Worker instances make changes to the world by sending updates to the SpatialOS Runtime. Each worker instance has a view onto the world (the part of the world that it has interest in) and receives updates from the Runtime when anything changes in that view.


Workers are server-side and client-side software. They perform the computation associated with a SpatialOS world: they are responsible for iterating on the game simulation and updating the definitive state of the game.

Worker types and worker instances

When you develop your game, you set up worker types. These are like molds for the worker instances which actually do the computation.

Worker instances are the programs that compute and connect a SpatialOS world. In general, you use one or more server-worker instances to compute the world, and each player’s client software uses a client-worker instance to interact with the world.

When you create a worker type using the Worker SDK, each worker type has a worker configuration file (.worker.json) where you define how SpatialOS should build, launch, and interact with instances of this worker type. With the GDK for Unreal, the GDK creates worker types for you, so, to get going, you don’t have to manually set them up. You can, however, add additional non-Unreal server-worker types using the Worker SDK.

Find out more

Non-Unreal server-worker types


A server-worker instance equates to a server in native Unreal networking but, unlike Unreal networking, in SpatialOS you can have more than one server-worker instance (see Zoning). A server-worker instance’s lifecycle is managed by SpatialOS. When you run a SpatialOS deployment of your game, the SpatialOS Runtime starts and stops server-worker instances.

Single server vs multiserver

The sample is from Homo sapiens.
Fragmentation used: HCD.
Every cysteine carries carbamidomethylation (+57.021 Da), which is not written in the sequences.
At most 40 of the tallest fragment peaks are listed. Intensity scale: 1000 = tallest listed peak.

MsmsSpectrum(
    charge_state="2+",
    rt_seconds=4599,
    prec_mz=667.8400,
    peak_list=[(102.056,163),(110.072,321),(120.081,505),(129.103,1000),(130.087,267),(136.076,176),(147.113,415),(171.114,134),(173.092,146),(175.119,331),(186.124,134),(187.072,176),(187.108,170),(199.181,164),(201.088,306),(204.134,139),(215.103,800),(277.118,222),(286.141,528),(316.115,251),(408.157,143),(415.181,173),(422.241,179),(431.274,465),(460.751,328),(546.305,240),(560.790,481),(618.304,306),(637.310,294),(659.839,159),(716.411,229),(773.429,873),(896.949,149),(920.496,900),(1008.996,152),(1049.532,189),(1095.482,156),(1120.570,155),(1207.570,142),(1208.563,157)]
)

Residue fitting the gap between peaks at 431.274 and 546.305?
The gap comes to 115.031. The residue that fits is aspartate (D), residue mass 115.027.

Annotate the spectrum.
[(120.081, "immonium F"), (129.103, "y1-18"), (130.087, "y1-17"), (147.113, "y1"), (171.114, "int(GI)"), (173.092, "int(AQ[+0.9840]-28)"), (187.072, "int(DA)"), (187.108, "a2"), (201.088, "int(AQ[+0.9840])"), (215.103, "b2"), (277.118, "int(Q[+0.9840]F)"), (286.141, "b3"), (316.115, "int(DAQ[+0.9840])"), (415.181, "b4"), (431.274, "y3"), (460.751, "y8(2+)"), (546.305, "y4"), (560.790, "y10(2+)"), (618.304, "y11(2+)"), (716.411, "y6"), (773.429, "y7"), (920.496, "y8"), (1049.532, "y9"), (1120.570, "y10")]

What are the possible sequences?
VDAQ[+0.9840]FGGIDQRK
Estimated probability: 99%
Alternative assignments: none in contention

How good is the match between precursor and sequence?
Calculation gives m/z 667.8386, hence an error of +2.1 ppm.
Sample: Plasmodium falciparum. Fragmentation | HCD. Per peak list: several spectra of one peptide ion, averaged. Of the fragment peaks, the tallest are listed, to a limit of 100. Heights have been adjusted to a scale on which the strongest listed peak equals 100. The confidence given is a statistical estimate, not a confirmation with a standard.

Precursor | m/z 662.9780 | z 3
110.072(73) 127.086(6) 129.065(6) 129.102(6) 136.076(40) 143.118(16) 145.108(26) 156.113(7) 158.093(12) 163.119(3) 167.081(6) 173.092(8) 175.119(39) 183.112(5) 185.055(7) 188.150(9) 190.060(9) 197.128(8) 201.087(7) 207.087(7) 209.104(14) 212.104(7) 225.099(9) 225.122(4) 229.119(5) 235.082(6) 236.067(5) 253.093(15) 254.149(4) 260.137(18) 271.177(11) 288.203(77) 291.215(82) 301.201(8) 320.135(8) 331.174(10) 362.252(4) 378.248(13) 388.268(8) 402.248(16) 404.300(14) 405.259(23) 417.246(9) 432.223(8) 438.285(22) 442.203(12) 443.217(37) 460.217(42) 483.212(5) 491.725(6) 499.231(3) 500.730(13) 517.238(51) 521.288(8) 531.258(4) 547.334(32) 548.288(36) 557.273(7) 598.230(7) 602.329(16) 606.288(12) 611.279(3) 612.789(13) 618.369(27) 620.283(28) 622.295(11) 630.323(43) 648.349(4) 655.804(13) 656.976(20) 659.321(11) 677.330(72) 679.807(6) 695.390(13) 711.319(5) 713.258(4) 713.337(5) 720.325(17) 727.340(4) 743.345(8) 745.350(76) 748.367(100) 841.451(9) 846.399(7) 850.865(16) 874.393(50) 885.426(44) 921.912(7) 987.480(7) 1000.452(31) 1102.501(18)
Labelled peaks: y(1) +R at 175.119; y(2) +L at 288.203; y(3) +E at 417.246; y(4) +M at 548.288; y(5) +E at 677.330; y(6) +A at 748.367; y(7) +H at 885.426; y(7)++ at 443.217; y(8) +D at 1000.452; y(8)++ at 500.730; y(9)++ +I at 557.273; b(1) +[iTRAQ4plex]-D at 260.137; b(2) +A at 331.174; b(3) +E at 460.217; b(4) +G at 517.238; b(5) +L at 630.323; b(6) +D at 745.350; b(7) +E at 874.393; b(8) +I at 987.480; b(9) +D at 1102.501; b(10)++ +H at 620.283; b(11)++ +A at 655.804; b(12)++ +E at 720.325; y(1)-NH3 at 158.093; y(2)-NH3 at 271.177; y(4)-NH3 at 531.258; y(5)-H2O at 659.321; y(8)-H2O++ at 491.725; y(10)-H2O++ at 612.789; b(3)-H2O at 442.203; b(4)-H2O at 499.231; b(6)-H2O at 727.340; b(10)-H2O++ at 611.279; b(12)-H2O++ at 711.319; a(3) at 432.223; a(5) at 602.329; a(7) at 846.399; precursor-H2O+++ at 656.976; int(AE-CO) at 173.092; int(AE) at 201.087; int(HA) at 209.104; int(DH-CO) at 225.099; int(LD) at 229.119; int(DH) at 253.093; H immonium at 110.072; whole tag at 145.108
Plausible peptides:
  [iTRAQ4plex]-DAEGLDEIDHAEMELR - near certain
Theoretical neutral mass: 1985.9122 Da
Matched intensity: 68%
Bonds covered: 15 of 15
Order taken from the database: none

The GDK sets up one server-worker type for you by default: an Unreal server-worker, computing Unreal functionality. Out of the box, you can have a single instance of this type. However, there are also two multiserver options for working with SpatialOS: offloading and zoning (note that zoning is currently in pre-alpha).

You can also add additional non-Unreal server-worker types. For example, you could set up an additional server-worker type to implement player logic and another to implement AI logic.

Note: In a local deployment, the server-worker instances run on your development computer. In a cloud deployment, the server-worker instances run in the cloud. For more information, see Deployment.

Find out more

Note: The GDK is not currently available for development with zoning. For more information on availability, see the development roadmap.


Each player’s game client - that is, the client software - uses a client-worker instance to interact with the SpatialOS world. A client-worker instance allows the game client to visualize what’s happening in the SpatialOS world as well as allowing game player’s input to that world.

The lifecycle of a client-worker instance is managed by the game client. The GDK sets up a client-worker type for you by default.

Worker configuration

The worker configuration is how you set up your workers. It is represented in the worker configuration file. See workers and worker configuration file.

Worker configuration file

First, see workers.

Each worker needs a worker configuration file. This file tells SpatialOS how to build, launch, and interact with the workers. The file’s name must be spatialos.<worker_type>.worker.json: for example, spatialos.MyWorkerType.worker.json. Once you’ve chosen a label for the worker type (for example, myWorkerType), you use this exact label consistently throughout your project to identify this worker type.

Find out more

Worker configuration file worker.json


Zoning is one of the multiserver options for working with SpatialOS (the other option is offloading). It involves splitting up the world into areas of authority, with a different server-worker instance responsible for each. A server-worker instance can make updates only to Actors that are in its area of authority.

Note: The GDK is not currently available for development with zoning. For more information on availability, see the development roadmap.


2020-01-17 Page updated with editorial review: updated expectations on zoning availability
2019-08-08 Page updated with editorial review: updated Actor groups, offloading, zoning, workers, authority
2019-07-30 Page updated without editorial review: added Actor groups, offloading
2019-06-15 Added layers, non-Unreal layers, network operations (ops)
2019-03-15 Page updated with editorial review